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Yohimbine depresses excitatory transmission in BNST and impairs extinction of cocaine place preference through orexin-dependent, norepinephrine-independent processes.


Conrad KL , Davis AR , Silberman Y , Sheffler DJ , Shields AD , Saleh SA , Sen N , Matthies HJ , Javitch JA , Lindsley CW , Winder DG , . Neuropsychopharmacology : official publication of the American College of Neuropsychopharmacology. primary| primary| primary| primary| primary| primary| primary| primary| primary| primary| primary 9 ; 37(10). 2253-66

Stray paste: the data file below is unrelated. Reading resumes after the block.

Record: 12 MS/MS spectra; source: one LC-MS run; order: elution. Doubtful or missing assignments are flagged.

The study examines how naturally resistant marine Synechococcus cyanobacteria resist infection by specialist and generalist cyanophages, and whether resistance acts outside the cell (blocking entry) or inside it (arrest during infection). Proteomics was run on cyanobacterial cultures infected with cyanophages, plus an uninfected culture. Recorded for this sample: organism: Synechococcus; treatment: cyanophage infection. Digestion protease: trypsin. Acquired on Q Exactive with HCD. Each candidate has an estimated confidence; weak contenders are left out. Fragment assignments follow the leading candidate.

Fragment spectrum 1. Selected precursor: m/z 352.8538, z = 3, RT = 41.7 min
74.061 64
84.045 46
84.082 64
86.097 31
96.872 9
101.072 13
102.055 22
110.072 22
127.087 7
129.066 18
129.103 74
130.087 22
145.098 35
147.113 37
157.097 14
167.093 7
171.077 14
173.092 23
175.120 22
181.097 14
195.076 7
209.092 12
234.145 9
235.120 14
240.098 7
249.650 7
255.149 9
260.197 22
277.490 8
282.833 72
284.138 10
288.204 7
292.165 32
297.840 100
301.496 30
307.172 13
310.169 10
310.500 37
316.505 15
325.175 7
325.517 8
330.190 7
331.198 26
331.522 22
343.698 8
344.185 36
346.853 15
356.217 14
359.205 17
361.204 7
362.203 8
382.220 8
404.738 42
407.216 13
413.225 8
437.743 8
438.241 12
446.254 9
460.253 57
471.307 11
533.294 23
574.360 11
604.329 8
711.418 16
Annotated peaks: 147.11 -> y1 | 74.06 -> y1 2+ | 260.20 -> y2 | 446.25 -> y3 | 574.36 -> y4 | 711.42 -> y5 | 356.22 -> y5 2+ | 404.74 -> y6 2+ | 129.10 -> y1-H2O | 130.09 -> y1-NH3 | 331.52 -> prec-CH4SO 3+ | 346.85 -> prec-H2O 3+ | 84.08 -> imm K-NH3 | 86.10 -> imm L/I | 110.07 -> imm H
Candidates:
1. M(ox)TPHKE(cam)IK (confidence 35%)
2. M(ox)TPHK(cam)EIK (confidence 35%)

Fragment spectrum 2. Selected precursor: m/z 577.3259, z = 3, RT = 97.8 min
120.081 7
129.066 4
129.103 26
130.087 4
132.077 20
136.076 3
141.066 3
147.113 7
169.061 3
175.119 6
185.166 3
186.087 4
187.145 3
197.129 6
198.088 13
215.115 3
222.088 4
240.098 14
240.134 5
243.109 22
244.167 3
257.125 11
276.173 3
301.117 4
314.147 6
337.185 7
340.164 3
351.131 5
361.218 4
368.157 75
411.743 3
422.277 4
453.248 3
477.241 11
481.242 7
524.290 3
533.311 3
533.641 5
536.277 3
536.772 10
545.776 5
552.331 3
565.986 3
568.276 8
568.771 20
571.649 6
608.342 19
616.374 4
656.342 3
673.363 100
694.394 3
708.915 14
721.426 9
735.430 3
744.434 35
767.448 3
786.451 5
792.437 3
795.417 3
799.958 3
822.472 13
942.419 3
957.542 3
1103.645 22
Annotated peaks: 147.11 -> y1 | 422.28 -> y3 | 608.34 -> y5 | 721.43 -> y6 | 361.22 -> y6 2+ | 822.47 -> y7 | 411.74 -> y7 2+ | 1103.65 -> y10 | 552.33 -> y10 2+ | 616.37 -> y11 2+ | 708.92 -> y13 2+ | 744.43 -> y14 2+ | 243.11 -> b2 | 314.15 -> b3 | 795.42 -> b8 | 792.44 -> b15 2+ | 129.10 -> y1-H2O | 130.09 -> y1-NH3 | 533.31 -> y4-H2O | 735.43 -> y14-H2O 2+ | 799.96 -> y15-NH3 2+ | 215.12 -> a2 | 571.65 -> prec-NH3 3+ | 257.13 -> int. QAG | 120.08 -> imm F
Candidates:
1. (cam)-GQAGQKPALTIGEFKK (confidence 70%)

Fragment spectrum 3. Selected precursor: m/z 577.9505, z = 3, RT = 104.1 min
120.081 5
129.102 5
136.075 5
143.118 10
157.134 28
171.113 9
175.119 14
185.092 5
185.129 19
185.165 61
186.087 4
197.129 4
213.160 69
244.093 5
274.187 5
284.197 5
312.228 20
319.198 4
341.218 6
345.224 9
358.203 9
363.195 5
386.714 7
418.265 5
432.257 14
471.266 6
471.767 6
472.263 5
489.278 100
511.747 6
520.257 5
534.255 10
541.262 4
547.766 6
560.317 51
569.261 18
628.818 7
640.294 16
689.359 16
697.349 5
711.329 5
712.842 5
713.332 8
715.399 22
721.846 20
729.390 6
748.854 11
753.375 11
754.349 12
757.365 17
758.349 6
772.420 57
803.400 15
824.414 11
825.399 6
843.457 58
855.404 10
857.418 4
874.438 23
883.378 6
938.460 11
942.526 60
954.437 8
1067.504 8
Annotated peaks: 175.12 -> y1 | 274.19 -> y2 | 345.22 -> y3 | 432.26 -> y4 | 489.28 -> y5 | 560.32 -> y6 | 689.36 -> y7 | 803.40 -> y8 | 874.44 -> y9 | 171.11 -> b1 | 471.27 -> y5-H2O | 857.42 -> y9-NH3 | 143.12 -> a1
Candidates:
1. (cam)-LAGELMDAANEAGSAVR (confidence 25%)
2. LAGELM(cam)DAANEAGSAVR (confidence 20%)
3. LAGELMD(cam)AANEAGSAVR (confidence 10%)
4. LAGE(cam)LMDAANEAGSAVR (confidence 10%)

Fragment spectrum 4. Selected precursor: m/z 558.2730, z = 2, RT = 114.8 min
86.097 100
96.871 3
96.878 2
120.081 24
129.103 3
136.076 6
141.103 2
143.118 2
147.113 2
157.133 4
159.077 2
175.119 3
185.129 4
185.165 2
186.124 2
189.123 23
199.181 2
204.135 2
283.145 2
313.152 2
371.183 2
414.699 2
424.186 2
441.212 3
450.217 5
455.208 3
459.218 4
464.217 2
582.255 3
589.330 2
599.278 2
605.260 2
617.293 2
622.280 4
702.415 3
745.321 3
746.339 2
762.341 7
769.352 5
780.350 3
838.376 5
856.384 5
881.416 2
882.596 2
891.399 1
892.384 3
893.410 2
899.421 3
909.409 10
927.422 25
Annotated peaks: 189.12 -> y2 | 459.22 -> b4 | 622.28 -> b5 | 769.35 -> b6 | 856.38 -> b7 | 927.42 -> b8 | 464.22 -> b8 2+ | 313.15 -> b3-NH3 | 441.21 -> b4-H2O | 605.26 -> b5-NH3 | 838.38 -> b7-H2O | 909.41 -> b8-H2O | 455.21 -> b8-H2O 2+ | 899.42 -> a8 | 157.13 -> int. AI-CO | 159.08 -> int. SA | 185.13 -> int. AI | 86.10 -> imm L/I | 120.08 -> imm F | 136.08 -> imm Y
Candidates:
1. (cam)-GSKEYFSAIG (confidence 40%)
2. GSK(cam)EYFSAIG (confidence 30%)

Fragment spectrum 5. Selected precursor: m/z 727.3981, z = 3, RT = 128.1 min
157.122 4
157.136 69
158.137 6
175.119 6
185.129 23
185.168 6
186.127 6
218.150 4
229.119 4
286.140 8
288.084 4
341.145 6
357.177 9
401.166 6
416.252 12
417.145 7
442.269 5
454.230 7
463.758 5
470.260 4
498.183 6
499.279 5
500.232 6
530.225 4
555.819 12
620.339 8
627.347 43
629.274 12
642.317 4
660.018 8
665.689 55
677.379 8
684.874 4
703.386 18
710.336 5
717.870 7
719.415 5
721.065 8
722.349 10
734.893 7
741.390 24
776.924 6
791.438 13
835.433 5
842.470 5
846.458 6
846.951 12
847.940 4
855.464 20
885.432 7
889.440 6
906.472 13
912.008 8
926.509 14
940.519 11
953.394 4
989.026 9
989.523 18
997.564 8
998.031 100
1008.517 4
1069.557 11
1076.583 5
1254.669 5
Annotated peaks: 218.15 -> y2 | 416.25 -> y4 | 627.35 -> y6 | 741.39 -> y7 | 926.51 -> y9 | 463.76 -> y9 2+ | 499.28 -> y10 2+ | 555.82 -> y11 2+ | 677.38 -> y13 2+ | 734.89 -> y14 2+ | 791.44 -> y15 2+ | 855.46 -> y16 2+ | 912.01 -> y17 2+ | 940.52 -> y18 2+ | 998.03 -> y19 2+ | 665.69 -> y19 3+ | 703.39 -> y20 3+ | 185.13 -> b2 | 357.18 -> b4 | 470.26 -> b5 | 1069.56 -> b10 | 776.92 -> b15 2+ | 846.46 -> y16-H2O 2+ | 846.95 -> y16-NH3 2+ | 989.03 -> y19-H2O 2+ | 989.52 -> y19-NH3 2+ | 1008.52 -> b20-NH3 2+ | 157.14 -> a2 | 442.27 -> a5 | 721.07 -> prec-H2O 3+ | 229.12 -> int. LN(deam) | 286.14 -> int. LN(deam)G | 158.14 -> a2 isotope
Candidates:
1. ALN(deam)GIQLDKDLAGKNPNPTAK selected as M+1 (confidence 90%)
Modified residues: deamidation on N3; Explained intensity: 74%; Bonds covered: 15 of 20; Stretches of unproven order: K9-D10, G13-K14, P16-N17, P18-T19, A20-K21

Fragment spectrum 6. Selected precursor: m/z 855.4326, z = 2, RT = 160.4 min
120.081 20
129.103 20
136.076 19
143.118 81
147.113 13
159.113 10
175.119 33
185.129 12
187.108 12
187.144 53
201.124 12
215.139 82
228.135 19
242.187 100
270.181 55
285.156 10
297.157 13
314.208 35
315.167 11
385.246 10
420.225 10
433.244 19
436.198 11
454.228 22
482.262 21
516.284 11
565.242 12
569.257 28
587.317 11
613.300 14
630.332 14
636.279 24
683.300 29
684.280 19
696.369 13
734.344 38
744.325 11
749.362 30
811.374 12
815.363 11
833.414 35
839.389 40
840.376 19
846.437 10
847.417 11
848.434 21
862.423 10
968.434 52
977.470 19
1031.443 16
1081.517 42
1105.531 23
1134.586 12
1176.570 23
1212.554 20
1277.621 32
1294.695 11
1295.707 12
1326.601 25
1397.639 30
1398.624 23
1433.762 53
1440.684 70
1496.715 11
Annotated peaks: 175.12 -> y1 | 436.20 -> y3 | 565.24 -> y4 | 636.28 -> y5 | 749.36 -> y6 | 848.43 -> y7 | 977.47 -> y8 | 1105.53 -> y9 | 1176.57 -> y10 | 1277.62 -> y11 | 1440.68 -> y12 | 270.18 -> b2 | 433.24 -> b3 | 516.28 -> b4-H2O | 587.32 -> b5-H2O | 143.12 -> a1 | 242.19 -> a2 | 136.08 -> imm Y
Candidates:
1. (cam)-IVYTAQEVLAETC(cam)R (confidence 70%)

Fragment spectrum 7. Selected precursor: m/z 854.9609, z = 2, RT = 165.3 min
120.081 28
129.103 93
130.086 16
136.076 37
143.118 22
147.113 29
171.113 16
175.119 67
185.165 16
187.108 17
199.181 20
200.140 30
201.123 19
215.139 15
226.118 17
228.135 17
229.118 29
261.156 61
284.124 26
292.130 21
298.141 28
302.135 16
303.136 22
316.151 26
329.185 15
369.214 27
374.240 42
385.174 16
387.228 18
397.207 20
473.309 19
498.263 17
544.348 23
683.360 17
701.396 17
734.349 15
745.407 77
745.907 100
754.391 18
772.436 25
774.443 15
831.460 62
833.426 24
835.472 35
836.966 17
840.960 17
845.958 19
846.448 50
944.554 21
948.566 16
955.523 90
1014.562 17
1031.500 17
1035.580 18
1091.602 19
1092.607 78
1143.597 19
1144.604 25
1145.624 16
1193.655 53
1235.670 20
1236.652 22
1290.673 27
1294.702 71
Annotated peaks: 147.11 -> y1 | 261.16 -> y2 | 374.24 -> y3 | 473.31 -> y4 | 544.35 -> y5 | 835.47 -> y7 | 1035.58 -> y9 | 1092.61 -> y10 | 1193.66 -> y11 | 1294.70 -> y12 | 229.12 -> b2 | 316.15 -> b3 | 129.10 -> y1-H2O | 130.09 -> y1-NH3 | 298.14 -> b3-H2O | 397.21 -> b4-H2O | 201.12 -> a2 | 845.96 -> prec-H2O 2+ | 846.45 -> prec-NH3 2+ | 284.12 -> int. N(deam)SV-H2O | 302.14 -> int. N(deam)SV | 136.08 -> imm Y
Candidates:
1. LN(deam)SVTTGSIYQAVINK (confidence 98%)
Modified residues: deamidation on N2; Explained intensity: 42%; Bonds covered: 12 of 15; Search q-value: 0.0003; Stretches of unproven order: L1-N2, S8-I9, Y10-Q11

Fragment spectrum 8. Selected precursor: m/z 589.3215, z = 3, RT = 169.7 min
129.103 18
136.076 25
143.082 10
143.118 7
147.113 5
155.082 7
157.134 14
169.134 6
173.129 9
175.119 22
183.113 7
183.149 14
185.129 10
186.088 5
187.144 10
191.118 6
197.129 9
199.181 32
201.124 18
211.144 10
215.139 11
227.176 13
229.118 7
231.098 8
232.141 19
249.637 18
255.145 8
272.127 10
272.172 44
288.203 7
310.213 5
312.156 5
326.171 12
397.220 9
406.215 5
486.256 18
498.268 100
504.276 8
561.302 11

The alpha2 adrenergic receptor (α(2)-AR) antagonist yohimbine is a widely used tool for the study of anxiogenesis and stress-induced drug-seeking behavior. We previously demonstrated that yohimbine paradoxically depresses excitatory transmission in the bed nucleus of the stria terminalis (BNST), a region critical to the integration of stress and reward pathways, and produces an impairment of extinction of cocaine-conditioned place preference (cocaine-CPP) independent of α(2)-AR signaling. Recent studies show yohimbine-induced drug-seeking behavior is attenuated by orexin receptor 1 (OX(1)R) antagonists. Moreover, yohimbine-induced cocaine-seeking behavior is BNST-dependent. Here, we investigated yohimbine-orexin interactions. Our results demonstrate yohimbine-induced depression of excitatory transmission in the BNST is unaffected by alpha1-AR and corticotropin-releasing factor receptor-1 (CRFR(1)) antagonists, but is (1) blocked by OxR antagonists and (2) absent in brain slices from orexin knockout mice. Although the actions of yohimbine were not mimicked by the norepinephrine transporter blocker reboxetine, they were by exogenously applied orexin A. We find that, as with yohimbine, orexin A depression of excitatory transmission in BNST is OX(1)R-dependent. Finally, we find these ex vivo effects are paralleled in vivo, as yohimbine-induced impairment of cocaine-CPP extinction is blocked by a systemically administered OX(1)R antagonist. These data highlight a new mechanism for orexin on excitatory anxiety circuits and demonstrate that some of the actions of yohimbine may be directly dependent upon orexin signaling and independent of norepinephrine and CRF in the BNST.